The BFC/A blog welcomes guest contributor, Terri Francis. Professor Francis is a scholar of cinemas in the black diaspora, particularly independent black film, Caribbean film and Afrosurrealism. She will offer her course Spike Lee’s Filmworks in the spring 2016 semester through the IU Media School. Meanwhile see her Pinterest archive for Spike Lee’s Filmworks here.
Casting Natural Light: A Discussion with Spike Lee’s Cinematographer Daniel Patterson
By Terri Francis
Daniel Patterson’s work is on television every night of the week on the Tonight Show Starring Jimmy Fallon, because he photographed the Spike Lee-directed opening sequence. But do we really see the cinematographer’s craft?
Naturally, we see the cinematographer’s work the entire time we are watching a movie but we tend to attribute the images to the director or else we look right through them.
Let’s talk with Patterson about the work that directors of photography do, how he approaches his craft, and the look that he brought to Spike Lee’s “newest hottest” Da Sweet Blood of Jesus (2014).
Terri Francis (TF): When or how did you first become aware of and fascinated by photographs?
Daniel Patterson (DP): I grew up watching and loving movies. My first memory of being aware of the specific craft of photography, I cannot say I actually remember. It had to have been a Spike Lee joint, probably School Daze: the music, the color, the movement, choreography, and production design. I had no idea at the time, but my visual appetite and sensibility were being activated.
TF: Was there a particular moment when you become taken with cinematography?
DP: My first film experience did it. On 25th Hour, I watched the DP and Spike make decisions. At the time, I thought Rodrigo [Prieto] was some kind of mad scientist genius. My first feature film experience made me want to demystify the process of filmmaking and cinematography, for myself, and anyone else who I could teach.
TF: For our students, what exactly is the role of the cinematographer as you see it? What do you try to bring to this role?
DP: The cinematographer helps bring the director’s vision to life using the moving image. [This includes] the choice of camera, choice of lenses, camera angles, camera movement, choreography within the frame, [and] color palette choices. We help the director visually construct what is in his or her head. Cinematographers are technicians and creative, essentially utilizing all of our knowledge and experience to make the dream a “reality.”
TF: Now that I’ve seen your work in Out in the Night, Gun Hill Road, Evolution of a Criminal, Newlyweeds and now Da Sweet Blood of Jesus, I’m really curious about how you apply your take on cinematography in your features, and how it differs from your work in documentaries: Do you approach documentary differently from fiction? What about in a doc like Evolution of a Criminal, which includes dramatized sequences as well as the interviews? You talked about this a little bit in your Shadow and Act interview so maybe you could expand on that?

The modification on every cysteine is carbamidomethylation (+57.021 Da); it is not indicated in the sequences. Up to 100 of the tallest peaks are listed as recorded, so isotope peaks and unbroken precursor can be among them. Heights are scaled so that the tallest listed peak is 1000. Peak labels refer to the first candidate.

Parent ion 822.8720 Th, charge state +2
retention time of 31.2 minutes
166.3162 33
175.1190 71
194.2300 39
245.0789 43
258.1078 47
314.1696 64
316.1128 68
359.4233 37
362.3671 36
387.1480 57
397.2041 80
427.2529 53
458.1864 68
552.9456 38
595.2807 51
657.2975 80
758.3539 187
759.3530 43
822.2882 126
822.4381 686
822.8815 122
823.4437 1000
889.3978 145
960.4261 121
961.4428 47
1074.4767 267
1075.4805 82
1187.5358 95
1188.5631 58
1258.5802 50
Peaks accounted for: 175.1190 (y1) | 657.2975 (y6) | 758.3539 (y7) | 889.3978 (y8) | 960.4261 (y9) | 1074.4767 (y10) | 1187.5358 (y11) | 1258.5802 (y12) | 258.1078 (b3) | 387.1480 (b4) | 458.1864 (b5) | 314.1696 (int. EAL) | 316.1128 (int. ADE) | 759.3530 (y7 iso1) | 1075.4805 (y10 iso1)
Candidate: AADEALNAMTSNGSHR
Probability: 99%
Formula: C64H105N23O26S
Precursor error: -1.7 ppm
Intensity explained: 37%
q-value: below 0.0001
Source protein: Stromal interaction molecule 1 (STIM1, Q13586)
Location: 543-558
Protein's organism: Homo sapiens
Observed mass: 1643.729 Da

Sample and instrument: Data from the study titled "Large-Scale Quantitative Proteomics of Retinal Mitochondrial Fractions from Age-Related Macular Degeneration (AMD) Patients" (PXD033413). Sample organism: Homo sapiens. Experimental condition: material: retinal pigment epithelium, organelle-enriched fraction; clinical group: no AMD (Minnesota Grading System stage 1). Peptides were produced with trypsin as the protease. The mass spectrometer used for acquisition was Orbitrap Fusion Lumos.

DP: I do not know what I said to Shadow and Act. What I can say now is this: Documentaries are narrative. Fictional features are narrative. Two different types of storytelling, but it is still all storytelling. In both instances I must talk with a director about visuals. How do we want each beat to feel, each scene to feel, each moment to feel? The design/visual language differs, depending on the style. I try to approach each film like, “how do we tell this story.” The reality is, in documentary, you get limited takes–generally one take. My improvisational skills are used a lot more while shooting documentary [and] I get to be production designer of sorts, as well DP, 1st AC, camera operator, media manager/downloader. A lot of the docs I’ve done have been crews ranging from 2-5 people. Everyone wears more hats while in production. In fiction, you can have an actor die as many takes as you need. All in all, similar ingredients go into telling a story, you just tend to have less time and takes, essentially making it for less equipment and crew. [Speaking] from my indie world experience. I am non-union.
TF: Would you say your cinematography is a kind of authorship, where your stamp is on the movie, or are you more facilitating the director’s vision? Or maybe the screenwriter’s or actors’?
DP: DPs should support the vision of the director. We should also always have creative input. Both. Both should be there always. Filmmaking is like cooking. You need the right ingredients at the right temperature for the right amount of time. Each dish we prepare is different and always is subject to the desired affects. Who is our audience? What flavors do they enjoy, or what might they enjoy that they have not tasted?
TF: What’s your relationship to editors? Do you watch daily rushes or do you focus on capturing the image and taking day by day?
DP: I do not edit. I watch dailies every day on a feature film. We try to. Sometimes time does not allow. After the editor does his job, I love putting the finishing touches in the colorgrade. Colorgrading happens after the edit.
DA SWEET BLOOD OF JESUS
TF: Spike has worked with some terrific cinematographers like Ernest Dickerson and Arthur Jafa in close collaborations. How did you connect with Spike? How would you describe your collaboration?
DP: My first film set was a Spike joint. I also went to NYU graduate film school, and Spike Lee is a professor there and he is artistic director for the grad film program.
I took on his plans with Da Sweet Blood Of Jesus. Spike is amazing because he knows what he wants… after we get the “necessities,” we play. His creative collaborative openness as a director, after all these exceptional filmmaking years, is awesome. I appreciate it a lot because I often work with young new directors who are no-Spike-Lee.
TF: How much did you talk about the movie before you got the job? And how did you discuss the film? How did Spike communicate what he wanted—or did he? Could you give us an idea of how that all happened?
DP: We talked a lot…a lot of conversations. Spike also told me some films to check out.